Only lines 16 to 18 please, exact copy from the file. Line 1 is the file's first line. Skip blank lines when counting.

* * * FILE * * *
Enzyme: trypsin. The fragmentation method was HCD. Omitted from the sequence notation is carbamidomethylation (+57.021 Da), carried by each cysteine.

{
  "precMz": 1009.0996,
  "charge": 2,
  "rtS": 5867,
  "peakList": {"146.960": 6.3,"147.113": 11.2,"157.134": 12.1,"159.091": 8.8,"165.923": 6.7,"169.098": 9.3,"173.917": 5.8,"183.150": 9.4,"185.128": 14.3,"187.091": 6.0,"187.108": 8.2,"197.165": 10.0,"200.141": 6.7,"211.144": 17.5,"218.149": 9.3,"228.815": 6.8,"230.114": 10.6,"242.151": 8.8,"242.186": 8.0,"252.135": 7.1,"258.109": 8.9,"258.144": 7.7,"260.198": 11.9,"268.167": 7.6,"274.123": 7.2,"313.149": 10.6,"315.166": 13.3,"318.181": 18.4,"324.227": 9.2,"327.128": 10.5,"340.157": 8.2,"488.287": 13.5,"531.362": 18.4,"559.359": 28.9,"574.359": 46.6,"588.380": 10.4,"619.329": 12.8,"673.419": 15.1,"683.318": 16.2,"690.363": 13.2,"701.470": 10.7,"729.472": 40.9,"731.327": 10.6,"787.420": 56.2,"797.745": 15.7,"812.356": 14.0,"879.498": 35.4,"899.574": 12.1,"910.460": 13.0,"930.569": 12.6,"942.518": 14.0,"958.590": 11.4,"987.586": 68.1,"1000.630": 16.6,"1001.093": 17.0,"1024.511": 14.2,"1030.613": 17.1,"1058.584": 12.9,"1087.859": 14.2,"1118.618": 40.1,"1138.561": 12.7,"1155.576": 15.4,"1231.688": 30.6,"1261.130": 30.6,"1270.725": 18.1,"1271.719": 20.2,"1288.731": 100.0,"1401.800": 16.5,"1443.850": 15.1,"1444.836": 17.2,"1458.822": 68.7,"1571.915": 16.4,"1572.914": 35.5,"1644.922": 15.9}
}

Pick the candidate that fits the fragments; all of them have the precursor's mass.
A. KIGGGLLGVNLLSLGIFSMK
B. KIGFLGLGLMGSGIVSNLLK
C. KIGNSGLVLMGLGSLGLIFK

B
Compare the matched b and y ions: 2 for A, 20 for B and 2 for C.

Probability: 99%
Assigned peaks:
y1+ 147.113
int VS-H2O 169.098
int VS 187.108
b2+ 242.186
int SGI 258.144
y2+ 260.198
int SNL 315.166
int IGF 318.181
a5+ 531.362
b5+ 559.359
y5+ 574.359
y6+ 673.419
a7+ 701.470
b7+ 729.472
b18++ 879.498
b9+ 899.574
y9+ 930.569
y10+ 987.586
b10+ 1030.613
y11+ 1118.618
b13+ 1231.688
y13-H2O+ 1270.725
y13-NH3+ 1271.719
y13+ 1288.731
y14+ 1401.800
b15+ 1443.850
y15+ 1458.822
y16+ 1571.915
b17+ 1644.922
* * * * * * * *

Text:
y1+ 147.113
int VS-H2O 169.098
int VS 187.108